Geopolitics and the oil price are issues over which we have little direct influence
Andrew Simon, Chairman Gulf Keystone
The financial position of Gulf Keystone (LSE: GKP) is weakening.
Yesterday’s half yearly report was typically upbeat for a set of numbers that frankly has strengthened my bearish conviction.
Before I get to those numbers here is a section from note 5 to the accounts that goes to the heart of Gulf Keystone’s financial weakness:
In short GKP have in six months incurred 75% of the cost of sales that they incurred for the whole of 2014.
As this article threads together you will see why this is significant:
That massive pre-tax loss of $77 million exacerbated by additional finance costs is really hurting Gulf Keystone at a time when operations are difficult to say the least.
My views on the value of intangible assets and PPE are well documented but to reiterate intangible assets I value at zero and PPE especially for a loss making company I simply reduce by two-thirds.
All in that values Gulf Keystone’s assets at circa $300 million and given that total liabilities are $700 million that leaves an intrinsic value of minus $400 million.
All this makes the sudden 11% jump in GKP’s share price in response to the RNS rather silly but that’s as much as can be expected from the share price of this stock.
Here’s Andrew Simon on board changes at GKP (emphasis mine):
The last few months has also seen changes on your Board. The previous Chairman stepped down in March and a further four Non-Executive Directors have left the Board. An active search process to appoint a number of Non-Executive Directors to the Board continues. It is our intention to operate with a smaller, lower cost, but high quality Board with relevant oil industry, regional and corporate experience. I will continue to oversee the rebuilding of the Board and to provide stability and continuity for our stakeholders.
These changes are in addition to a new CEO in June of this year and follows a trend of high turnover at GKP for example the appointment of a new CFO earlier in the year.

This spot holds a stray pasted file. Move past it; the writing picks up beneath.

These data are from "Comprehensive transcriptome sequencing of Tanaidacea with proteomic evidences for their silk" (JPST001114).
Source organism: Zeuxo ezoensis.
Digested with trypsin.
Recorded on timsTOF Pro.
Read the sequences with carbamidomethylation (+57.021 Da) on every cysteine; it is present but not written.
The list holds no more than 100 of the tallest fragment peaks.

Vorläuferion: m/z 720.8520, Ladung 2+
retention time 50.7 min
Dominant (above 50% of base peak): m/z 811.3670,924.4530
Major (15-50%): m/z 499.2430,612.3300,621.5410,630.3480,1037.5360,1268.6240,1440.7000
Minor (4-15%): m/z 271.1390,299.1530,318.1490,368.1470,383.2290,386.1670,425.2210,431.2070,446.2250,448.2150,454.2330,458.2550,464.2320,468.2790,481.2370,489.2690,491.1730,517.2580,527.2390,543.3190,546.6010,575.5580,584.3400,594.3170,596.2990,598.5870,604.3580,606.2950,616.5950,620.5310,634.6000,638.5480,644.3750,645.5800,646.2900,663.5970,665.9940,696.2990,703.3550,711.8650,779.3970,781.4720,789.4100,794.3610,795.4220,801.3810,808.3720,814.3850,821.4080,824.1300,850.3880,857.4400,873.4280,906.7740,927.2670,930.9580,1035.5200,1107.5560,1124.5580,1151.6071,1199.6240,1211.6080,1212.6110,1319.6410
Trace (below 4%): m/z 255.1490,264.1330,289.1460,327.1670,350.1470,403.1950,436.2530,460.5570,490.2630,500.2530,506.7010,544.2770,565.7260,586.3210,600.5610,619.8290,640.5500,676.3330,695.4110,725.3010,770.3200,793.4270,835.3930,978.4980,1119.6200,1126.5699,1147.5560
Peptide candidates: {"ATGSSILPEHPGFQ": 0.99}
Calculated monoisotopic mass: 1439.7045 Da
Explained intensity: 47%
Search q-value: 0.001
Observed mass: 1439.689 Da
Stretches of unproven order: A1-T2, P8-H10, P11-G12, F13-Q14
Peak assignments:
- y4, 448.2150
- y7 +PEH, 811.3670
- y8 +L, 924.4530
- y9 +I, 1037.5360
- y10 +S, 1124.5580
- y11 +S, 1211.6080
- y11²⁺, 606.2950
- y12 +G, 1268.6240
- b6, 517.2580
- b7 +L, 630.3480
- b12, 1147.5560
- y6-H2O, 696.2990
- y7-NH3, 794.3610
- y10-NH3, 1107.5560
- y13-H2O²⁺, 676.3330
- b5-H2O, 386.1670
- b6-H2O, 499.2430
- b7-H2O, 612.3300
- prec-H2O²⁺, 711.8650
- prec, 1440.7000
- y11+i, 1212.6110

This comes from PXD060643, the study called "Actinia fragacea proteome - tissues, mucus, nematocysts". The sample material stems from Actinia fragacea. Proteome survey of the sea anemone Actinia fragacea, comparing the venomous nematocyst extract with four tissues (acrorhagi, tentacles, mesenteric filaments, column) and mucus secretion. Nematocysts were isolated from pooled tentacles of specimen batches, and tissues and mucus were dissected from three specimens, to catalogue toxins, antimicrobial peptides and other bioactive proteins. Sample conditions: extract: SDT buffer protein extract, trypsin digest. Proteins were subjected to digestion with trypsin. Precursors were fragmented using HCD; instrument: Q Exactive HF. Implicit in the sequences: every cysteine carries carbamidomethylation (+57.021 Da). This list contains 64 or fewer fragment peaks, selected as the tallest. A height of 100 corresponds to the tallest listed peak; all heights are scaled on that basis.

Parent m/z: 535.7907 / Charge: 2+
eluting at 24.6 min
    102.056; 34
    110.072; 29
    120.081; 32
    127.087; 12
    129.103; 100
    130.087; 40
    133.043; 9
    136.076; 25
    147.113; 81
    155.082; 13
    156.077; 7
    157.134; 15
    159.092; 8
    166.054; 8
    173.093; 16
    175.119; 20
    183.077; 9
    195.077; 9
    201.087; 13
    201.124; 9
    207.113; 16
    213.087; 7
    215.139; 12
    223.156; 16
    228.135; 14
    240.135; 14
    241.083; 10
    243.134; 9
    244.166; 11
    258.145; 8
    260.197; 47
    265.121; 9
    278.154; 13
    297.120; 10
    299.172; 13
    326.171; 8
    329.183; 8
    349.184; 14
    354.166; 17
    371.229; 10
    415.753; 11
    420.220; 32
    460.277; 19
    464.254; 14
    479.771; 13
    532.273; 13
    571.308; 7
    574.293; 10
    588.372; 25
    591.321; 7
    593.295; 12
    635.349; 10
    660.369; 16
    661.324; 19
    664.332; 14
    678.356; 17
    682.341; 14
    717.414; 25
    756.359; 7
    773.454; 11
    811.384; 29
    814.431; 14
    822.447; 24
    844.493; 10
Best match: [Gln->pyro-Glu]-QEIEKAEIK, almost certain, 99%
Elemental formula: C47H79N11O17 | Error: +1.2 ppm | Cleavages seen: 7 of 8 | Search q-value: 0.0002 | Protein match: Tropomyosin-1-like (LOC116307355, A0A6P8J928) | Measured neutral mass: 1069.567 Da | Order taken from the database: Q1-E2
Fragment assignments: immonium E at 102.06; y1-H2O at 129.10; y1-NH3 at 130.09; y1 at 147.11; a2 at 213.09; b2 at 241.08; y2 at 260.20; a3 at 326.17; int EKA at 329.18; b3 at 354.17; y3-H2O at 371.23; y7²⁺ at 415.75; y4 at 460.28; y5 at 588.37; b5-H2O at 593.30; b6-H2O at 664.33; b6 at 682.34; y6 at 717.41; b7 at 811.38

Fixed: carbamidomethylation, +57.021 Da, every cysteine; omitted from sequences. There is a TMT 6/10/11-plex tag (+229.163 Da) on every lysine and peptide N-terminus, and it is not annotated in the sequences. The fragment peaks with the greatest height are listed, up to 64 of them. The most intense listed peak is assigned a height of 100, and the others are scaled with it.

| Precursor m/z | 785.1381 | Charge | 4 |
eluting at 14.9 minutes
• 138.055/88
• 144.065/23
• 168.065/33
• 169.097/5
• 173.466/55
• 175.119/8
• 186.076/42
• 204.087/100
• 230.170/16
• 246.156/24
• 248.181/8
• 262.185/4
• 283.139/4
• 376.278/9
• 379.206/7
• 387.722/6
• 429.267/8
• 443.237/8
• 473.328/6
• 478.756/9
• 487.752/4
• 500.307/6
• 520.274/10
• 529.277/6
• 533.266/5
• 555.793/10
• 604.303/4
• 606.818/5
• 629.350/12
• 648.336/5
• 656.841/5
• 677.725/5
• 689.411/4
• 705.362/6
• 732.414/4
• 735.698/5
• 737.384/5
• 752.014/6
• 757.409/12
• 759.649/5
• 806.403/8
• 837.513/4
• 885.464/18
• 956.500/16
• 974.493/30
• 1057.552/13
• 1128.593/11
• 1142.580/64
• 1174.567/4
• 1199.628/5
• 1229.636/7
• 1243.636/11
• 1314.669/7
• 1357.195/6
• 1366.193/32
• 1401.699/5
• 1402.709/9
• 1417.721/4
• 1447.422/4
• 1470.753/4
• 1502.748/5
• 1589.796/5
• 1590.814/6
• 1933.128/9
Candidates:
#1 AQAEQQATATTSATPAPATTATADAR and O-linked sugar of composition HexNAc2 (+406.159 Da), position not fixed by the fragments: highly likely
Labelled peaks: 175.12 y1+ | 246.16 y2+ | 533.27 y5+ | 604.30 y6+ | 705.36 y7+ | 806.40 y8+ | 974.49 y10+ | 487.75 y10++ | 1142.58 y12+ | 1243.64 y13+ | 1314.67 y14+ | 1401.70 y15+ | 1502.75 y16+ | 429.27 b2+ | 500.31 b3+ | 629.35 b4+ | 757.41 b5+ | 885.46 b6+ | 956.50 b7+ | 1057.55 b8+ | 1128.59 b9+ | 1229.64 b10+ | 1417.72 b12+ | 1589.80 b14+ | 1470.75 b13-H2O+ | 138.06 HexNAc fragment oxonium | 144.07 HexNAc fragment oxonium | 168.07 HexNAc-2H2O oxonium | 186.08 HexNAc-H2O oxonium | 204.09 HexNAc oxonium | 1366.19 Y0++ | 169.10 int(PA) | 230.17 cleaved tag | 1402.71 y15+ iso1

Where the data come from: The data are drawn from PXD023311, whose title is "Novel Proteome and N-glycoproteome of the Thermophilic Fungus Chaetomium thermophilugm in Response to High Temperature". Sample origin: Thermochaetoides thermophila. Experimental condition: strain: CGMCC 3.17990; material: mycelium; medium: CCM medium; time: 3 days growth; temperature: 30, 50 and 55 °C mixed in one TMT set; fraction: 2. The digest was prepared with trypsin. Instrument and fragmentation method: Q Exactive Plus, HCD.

All eyes are on the first payment of the much touted regular payment cycle for crude oil exports (September 2014) as well as the cash for arrears which have been scheduled to be paid to GKP from the Kurdistan Regional Government in early 2016.
Jón Ferrier, Chief Executive Officer had this to say regarding the current plans management have for Gulf Keystone:
The strategic review process, launched in February 2015, continues. Discussions are on-going with a number of interested parties in relation to possible asset transactions or a corporate sale. We will issue further updates in due course.
I’m not sure who would want to buy Gulf Keystone or any of its assets and past experience in this regard is less than satisfactory:
In 2011, as part of the Group’s forward strategy to rationalise its asset portfolio, the Board resolved to sell the Group’s 20% working interest in the Akri-Bijeel block. The Company has received limited enquiries from interested parties during 1H 2015 relating to the sale of Akri-Bijeel and has determined that the criteria to classify the asset as held for sale are no longer met at 30 June 2015. The Group continues to progress towards an orderly exit of this project. Further details are given in note 11 to the consolidated financial statements.
Indeed note 11 does give further details namely that a $144.1 million impairment of the Akri-Bijeel asset was recorded at 31 December 2014 citing ‘a prolonged period of lower oil prices and the on-going challenges faced by Kurdistan Region of Iraq.’
Time and space does not permit me to catalogue the entirety of Gulf Keystone’s issues but needless to say they are vast.
And seemingly insurmountable.
More on Gulf Keystone
The following two articles give more depth to the bearishness surrounding this stock:
- Once Upon A Time There Lived A Tiny Little Oiler By The Name Of Gulf Keystone
- Gulf Keystine – Short at 32p
Clicking this link will take you to a list of ALL the articles on Gulf Keystone.